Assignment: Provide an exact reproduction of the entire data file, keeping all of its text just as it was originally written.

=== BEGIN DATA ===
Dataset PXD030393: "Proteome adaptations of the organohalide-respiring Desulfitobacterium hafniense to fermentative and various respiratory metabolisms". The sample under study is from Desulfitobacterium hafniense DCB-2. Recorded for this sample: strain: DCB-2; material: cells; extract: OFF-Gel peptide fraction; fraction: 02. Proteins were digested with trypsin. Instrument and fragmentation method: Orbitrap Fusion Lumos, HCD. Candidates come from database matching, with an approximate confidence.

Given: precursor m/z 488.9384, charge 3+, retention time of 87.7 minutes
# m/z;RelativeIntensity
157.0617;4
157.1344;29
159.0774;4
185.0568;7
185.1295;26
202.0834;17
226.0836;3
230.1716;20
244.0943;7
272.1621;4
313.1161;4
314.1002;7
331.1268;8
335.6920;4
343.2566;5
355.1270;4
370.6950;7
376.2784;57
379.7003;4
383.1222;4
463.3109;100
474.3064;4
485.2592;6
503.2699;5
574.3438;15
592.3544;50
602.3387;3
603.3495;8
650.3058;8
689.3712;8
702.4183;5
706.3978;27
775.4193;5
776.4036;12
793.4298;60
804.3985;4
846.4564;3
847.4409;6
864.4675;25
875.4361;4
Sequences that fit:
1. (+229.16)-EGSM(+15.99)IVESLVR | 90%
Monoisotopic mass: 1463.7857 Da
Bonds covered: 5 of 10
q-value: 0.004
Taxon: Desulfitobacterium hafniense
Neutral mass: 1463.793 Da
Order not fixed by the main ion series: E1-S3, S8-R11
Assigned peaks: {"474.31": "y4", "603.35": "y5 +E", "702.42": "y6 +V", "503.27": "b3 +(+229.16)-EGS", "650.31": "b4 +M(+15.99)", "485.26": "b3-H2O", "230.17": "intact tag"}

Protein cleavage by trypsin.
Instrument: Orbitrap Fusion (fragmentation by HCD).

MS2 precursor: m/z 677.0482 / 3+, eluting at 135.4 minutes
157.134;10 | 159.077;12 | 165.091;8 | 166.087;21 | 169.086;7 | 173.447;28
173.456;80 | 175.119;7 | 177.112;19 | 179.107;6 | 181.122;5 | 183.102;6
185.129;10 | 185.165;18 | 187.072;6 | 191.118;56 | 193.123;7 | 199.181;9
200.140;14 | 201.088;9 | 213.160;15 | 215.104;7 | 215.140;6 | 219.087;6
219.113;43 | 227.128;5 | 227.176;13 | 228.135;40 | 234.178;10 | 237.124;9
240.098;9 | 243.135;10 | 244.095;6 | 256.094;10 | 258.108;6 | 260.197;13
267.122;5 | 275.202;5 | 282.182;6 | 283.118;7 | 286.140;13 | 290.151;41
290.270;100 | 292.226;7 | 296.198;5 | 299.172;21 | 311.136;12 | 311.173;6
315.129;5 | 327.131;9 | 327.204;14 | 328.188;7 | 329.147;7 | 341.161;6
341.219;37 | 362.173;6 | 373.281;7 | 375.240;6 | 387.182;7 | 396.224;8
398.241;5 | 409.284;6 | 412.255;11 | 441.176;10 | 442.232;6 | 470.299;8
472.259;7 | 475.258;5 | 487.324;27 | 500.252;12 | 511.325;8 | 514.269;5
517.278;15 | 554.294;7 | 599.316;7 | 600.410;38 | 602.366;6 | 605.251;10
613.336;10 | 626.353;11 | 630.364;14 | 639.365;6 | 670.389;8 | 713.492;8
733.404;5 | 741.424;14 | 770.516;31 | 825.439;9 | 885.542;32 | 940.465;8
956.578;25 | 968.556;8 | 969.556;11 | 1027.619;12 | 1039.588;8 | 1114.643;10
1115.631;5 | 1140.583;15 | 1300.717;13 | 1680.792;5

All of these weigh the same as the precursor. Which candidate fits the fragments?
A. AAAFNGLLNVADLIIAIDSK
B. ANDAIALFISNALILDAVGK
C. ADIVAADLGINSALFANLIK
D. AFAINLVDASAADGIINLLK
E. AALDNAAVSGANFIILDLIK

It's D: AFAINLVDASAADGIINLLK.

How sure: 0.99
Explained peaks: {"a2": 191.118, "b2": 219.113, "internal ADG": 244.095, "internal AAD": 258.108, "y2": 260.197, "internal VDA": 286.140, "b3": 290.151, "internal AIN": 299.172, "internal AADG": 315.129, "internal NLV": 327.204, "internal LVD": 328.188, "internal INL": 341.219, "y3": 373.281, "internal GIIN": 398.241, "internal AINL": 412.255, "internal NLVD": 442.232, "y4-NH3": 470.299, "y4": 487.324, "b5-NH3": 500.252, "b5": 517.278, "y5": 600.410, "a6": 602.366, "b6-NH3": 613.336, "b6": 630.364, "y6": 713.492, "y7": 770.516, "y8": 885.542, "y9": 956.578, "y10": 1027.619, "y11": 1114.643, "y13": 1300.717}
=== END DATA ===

Dataset PXD030393: "Proteome adaptations of the organohalide-respiring Desulfitobacterium hafniense to fermentative and various respiratory metabolisms". The sample under study is from Desulfitobacterium hafniense DCB-2. Recorded for this sample: strain: DCB-2; material: cells; extract: OFF-Gel peptide fraction; fraction: 02. Proteins were digested with trypsin. Instrument and fragmentation method: Orbitrap Fusion Lumos, HCD. Candidates come from database matching, with an approximate confidence.

Given: precursor m/z 488.9384, charge 3+, retention time of 87.7 minutes
# m/z;RelativeIntensity
157.0617;4
157.1344;29
159.0774;4
185.0568;7
185.1295;26
202.0834;17
226.0836;3
230.1716;20
244.0943;7
272.1621;4
313.1161;4
314.1002;7
331.1268;8
335.6920;4
343.2566;5
355.1270;4
370.6950;7
376.2784;57
379.7003;4
383.1222;4
463.3109;100
474.3064;4
485.2592;6
503.2699;5
574.3438;15
592.3544;50
602.3387;3
603.3495;8
650.3058;8
689.3712;8
702.4183;5
706.3978;27
775.4193;5
776.4036;12
793.4298;60
804.3985;4
846.4564;3
847.4409;6
864.4675;25
875.4361;4
Sequences that fit:
1. (+229.16)-EGSM(+15.99)IVESLVR | 90%
Monoisotopic mass: 1463.7857 Da
Bonds covered: 5 of 10
q-value: 0.004
Taxon: Desulfitobacterium hafniense
Neutral mass: 1463.793 Da
Order not fixed by the main ion series: E1-S3, S8-R11
Assigned peaks: {"474.31": "y4", "603.35": "y5 +E", "702.42": "y6 +V", "503.27": "b3 +(+229.16)-EGS", "650.31": "b4 +M(+15.99)", "485.26": "b3-H2O", "230.17": "intact tag"}

Protein cleavage by trypsin.
Instrument: Orbitrap Fusion (fragmentation by HCD).

MS2 precursor: m/z 677.0482 / 3+, eluting at 135.4 minutes
157.134;10 | 159.077;12 | 165.091;8 | 166.087;21 | 169.086;7 | 173.447;28
173.456;80 | 175.119;7 | 177.112;19 | 179.107;6 | 181.122;5 | 183.102;6
185.129;10 | 185.165;18 | 187.072;6 | 191.118;56 | 193.123;7 | 199.181;9
200.140;14 | 201.088;9 | 213.160;15 | 215.104;7 | 215.140;6 | 219.087;6
219.113;43 | 227.128;5 | 227.176;13 | 228.135;40 | 234.178;10 | 237.124;9
240.098;9 | 243.135;10 | 244.095;6 | 256.094;10 | 258.108;6 | 260.197;13
267.122;5 | 275.202;5 | 282.182;6 | 283.118;7 | 286.140;13 | 290.151;41
290.270;100 | 292.226;7 | 296.198;5 | 299.172;21 | 311.136;12 | 311.173;6
315.129;5 | 327.131;9 | 327.204;14 | 328.188;7 | 329.147;7 | 341.161;6
341.219;37 | 362.173;6 | 373.281;7 | 375.240;6 | 387.182;7 | 396.224;8
398.241;5 | 409.284;6 | 412.255;11 | 441.176;10 | 442.232;6 | 470.299;8
472.259;7 | 475.258;5 | 487.324;27 | 500.252;12 | 511.325;8 | 514.269;5
517.278;15 | 554.294;7 | 599.316;7 | 600.410;38 | 602.366;6 | 605.251;10
613.336;10 | 626.353;11 | 630.364;14 | 639.365;6 | 670.389;8 | 713.492;8
733.404;5 | 741.424;14 | 770.516;31 | 825.439;9 | 885.542;32 | 940.465;8
956.578;25 | 968.556;8 | 969.556;11 | 1027.619;12 | 1039.588;8 | 1114.643;10
1115.631;5 | 1140.583;15 | 1300.717;13 | 1680.792;5

All of these weigh the same as the precursor. Which candidate fits the fragments?
A. AAAFNGLLNVADLIIAIDSK
B. ANDAIALFISNALILDAVGK
C. ADIVAADLGINSALFANLIK
D. AFAINLVDASAADGIINLLK
E. AALDNAAVSGANFIILDLIK

It's D: AFAINLVDASAADGIINLLK.

How sure: 0.99
Explained peaks: {"a2": 191.118, "b2": 219.113, "internal ADG": 244.095, "internal AAD": 258.108, "y2": 260.197, "internal VDA": 286.140, "b3": 290.151, "internal AIN": 299.172, "internal AADG": 315.129, "internal NLV": 327.204, "internal LVD": 328.188, "internal INL": 341.219, "y3": 373.281, "internal GIIN": 398.241, "internal AINL": 412.255, "internal NLVD": 442.232, "y4-NH3": 470.299, "y4": 487.324, "b5-NH3": 500.252, "b5": 517.278, "y5": 600.410, "a6": 602.366, "b6-NH3": 613.336, "b6": 630.364, "y6": 713.492, "y7": 770.516, "y8": 885.542, "y9": 956.578, "y10": 1027.619, "y11": 1114.643, "y13": 1300.717}